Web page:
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Box bush caterpillars are destroying gardens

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We’re fighting a losing battle when it comes to the box bush caterpillar.

Have you seen the devastation a certain caterpillar is causing in our gardens? It’s an issue that’s affecting many gardeners in The Five Valleys, but it’s not just happening here in Gloucestershire. The insect, known as the box tree moth (Cydalima perspectalis), is running riot up and down the UK. The box tree caterpillars are the larvae of a moth that feeds on box tree. So why is the box tree caterpillar causing so much damage, and can anything be done to stop it?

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Box Bush moth Pic: Graeme Davis

I was first made aware of the box tree caterpillar when I was walking along the towpath near my home in Ebley. Two elderly ladies had stopped on the path in front of me discussing the state of my poor neighbour’s hedge! I’d seen my neighbour Mark lovingly plant 50 Buxus hedge plants 3 years ago, to form a border between his garden and the towpath.

Initially, the plants grew really well, but last Summer Mark noticed them looking rather unwell. On closer inspection, he noticed what looked like dense spider webs forming within the hedge containing tiny ‘eggs’.

“There was nothing on the market that would kill the little critters, and it was only a matter of time before our hedge would be completely taken over and killed”, Mark said. Mark ended up removing and binning the whole of his hedge, and replacing with Llex Cranata. So far it’s cost him around £300 to replant. 

Initially, I thought Mark’s hedge was perhaps a one-off, until another neighbour posted on our community Facebook group that his box bush had also succumbed to the box tree caterpillar. Everywhere I walked from thereon after, I began noticing the calling card of the box tree caterpillar!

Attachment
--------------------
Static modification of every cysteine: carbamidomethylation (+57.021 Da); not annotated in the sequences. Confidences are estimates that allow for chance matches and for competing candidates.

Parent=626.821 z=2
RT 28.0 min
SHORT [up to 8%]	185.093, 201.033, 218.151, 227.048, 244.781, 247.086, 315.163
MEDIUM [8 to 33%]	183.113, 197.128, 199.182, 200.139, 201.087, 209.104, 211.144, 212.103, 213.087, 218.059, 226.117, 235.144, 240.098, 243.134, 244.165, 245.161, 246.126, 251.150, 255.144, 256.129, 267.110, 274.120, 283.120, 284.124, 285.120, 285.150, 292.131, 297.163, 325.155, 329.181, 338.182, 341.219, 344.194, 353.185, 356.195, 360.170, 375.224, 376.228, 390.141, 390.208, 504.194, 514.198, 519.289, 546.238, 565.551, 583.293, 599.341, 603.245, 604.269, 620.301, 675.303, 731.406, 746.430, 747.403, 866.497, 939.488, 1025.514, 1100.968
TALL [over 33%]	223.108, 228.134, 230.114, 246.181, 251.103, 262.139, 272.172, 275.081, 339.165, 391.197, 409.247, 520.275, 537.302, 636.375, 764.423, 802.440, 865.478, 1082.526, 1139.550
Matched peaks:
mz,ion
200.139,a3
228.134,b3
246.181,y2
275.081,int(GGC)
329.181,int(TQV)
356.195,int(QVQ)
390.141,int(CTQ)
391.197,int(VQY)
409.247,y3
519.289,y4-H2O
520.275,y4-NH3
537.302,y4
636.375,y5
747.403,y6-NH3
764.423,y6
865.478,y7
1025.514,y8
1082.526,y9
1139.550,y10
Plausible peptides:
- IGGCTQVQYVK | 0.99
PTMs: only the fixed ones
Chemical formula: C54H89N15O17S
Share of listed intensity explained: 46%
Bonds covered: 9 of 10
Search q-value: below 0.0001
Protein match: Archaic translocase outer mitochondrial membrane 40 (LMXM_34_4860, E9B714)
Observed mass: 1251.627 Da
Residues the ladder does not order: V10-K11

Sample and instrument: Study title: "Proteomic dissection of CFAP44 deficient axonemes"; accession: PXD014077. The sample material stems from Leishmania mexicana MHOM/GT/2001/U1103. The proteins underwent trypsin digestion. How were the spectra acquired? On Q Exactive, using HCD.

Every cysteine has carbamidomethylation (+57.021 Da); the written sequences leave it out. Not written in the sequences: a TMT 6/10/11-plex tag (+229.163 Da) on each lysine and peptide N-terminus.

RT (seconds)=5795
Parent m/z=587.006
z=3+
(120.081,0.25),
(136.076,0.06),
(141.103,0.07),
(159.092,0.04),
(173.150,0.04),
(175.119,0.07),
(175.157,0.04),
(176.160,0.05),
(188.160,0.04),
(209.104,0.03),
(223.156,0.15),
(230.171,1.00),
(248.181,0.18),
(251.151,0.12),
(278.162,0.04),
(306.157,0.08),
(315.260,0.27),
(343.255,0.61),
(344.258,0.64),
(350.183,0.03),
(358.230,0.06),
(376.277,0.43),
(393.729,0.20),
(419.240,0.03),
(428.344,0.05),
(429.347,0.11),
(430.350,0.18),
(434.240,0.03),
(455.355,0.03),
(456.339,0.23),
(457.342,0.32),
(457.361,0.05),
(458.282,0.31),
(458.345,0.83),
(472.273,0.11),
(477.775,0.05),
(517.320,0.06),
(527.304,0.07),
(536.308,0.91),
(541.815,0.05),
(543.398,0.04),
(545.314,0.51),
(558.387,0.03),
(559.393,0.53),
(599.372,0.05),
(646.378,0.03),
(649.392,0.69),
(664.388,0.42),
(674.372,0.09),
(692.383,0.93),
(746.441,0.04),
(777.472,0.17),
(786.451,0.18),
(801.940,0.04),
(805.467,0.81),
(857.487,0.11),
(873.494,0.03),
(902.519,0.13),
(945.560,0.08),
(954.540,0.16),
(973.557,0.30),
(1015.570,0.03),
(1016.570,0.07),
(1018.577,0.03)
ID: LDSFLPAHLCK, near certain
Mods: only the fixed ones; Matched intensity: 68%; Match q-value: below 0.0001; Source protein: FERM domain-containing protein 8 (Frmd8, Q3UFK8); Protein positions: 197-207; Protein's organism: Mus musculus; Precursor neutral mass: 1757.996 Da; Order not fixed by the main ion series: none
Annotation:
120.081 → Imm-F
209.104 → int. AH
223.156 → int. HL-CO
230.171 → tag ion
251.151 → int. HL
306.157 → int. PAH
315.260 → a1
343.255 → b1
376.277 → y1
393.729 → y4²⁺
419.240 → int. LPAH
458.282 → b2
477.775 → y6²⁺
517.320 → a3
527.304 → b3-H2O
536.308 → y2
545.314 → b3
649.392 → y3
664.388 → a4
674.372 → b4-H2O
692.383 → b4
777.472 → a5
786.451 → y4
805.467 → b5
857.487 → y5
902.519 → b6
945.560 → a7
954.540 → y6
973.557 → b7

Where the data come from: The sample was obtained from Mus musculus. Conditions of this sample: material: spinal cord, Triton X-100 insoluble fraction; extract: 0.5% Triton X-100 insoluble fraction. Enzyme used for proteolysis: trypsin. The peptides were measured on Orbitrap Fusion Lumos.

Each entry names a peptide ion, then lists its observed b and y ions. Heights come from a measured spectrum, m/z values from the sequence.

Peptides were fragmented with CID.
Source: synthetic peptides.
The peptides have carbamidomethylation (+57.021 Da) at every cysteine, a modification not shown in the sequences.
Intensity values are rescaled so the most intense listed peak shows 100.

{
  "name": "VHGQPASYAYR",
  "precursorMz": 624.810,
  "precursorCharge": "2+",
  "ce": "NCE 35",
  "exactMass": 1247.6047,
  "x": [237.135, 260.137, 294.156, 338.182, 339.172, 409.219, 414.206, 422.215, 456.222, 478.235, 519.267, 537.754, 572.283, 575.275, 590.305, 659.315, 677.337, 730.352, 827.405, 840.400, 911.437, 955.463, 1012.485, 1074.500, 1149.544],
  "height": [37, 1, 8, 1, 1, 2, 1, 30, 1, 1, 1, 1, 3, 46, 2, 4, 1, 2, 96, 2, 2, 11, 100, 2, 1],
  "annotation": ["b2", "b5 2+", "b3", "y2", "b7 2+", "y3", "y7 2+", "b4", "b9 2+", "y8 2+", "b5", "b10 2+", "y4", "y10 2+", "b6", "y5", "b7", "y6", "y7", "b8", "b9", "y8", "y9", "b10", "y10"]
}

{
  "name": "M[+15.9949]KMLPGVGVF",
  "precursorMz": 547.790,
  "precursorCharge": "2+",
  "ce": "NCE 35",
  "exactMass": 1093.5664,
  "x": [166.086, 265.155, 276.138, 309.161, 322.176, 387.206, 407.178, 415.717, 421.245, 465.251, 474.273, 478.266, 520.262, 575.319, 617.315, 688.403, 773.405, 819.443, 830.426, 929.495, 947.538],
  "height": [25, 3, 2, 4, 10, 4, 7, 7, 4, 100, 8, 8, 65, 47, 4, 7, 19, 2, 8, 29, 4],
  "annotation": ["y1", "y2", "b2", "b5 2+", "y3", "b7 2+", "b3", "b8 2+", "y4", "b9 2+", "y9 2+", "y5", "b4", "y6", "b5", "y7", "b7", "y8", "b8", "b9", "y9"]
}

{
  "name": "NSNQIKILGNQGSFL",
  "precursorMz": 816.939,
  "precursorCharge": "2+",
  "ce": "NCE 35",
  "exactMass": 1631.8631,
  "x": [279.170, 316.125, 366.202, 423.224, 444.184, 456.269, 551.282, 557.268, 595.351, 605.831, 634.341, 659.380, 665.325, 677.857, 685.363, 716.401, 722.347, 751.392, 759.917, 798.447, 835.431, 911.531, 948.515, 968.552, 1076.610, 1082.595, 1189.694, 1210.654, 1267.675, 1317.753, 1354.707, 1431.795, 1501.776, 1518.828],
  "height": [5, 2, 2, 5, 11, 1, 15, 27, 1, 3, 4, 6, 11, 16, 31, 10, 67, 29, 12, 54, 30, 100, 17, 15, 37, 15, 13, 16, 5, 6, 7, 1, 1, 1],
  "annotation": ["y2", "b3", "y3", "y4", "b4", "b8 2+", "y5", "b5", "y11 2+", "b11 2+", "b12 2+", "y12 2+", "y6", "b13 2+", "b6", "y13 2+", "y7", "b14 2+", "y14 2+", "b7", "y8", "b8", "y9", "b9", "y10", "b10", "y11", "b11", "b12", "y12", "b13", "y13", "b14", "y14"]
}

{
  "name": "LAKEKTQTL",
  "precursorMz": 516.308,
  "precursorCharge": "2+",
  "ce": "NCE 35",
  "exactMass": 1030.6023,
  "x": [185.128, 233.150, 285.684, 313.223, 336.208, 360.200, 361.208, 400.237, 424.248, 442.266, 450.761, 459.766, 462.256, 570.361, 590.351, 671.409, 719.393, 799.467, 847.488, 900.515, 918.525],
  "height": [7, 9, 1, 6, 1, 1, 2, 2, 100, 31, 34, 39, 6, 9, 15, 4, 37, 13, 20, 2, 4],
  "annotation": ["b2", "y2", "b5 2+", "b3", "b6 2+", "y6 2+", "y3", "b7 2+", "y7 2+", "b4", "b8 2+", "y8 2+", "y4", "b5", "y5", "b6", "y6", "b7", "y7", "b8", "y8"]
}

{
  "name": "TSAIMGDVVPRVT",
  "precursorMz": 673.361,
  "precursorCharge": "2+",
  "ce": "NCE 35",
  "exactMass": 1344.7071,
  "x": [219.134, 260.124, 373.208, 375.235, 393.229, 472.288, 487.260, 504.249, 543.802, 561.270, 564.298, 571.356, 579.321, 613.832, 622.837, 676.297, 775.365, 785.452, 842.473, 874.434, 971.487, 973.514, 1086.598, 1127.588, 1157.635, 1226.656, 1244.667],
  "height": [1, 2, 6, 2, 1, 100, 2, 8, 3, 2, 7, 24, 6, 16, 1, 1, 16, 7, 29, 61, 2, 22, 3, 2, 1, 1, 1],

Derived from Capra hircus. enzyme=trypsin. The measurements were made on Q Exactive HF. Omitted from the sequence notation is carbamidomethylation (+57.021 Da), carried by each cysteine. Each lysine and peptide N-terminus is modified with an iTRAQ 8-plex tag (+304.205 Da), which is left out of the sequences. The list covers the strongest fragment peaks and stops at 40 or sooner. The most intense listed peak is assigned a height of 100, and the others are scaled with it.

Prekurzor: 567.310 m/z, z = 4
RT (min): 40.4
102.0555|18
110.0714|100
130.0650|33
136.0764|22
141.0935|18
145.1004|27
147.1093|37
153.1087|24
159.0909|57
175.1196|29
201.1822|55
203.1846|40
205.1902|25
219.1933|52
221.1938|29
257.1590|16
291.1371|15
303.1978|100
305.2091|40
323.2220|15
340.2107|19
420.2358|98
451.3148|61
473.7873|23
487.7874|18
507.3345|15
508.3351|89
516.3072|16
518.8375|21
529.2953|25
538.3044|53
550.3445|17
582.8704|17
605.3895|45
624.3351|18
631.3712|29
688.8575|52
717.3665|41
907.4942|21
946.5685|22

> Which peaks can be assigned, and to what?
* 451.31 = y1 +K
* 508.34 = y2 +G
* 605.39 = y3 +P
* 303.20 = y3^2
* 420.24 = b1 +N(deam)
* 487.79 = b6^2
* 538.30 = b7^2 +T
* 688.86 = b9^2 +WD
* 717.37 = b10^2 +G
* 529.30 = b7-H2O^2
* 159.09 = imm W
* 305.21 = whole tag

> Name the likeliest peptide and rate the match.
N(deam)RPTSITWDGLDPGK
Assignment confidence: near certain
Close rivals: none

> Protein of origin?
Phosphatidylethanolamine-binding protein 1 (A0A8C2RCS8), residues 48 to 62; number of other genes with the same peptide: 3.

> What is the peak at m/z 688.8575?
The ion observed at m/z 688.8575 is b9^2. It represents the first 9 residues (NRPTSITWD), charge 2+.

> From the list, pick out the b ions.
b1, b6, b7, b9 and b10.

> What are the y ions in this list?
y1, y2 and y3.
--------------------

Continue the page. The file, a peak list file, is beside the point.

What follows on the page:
Time to call in our expert. Graeme Davis is a conservationist and entomologist from Stroud, specialising in moths and butterflies. I went for a walk and talk with Graeme around my estate, and it wasn’t long before we tracked down the culprit!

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The deadly box bush caterpillar Pic: Graeme Davis

Here’s all you need to know about the box tree moth and caterpillar. We asked Graeme to answer the following questions: 

Where has the box bush caterpillar come from?

The box tree caterpillar arrived in the UK in Kent in 2007. By 2011, it was recorded as being a bit of a pest in gardens, and soon became a widespread issue. Numbers started to grow in London and the Southern counties, but it has now been recorded as far as Scotland. The insect is not native to this country. It originates from South East Asia and has been completely brought in by the trade in plants. Graeme believes the demand from gardeners to get hold of cheap plants, is what has fueled the rise of box tree caterpillar numbers in this country. Commercial nurseries have imported the insect on the box trees themselves. When it comes to wildlife, our border controls have been lapsed. Box trees have gone through border control carrying eggs, without being detected. Before 2007 it wasn’t a problem, but it could have easily been prevented, especially if we’d had better bio-controls at our borders, but also if we grew our own plants in this country. 

What does the box bush caterpillar look like?

The caterpillar is quite striking. They’re lime green in colour, with a streak of yellow down the body and black dots. They’re easy to spot when you have your eye in and you can get hundreds on an individual tree. They create webbing as they’re feeding, which looks like spider webs. They leave tiny little brown balls everywhere, which is actually their poo not eggs! The eggs and pupae are harder to find. 

IMG 8366 1 | Box bush caterpillars are destroying gardens
Box bush caterpillar Pic: Graeme Davis

What does the box bush moth look like?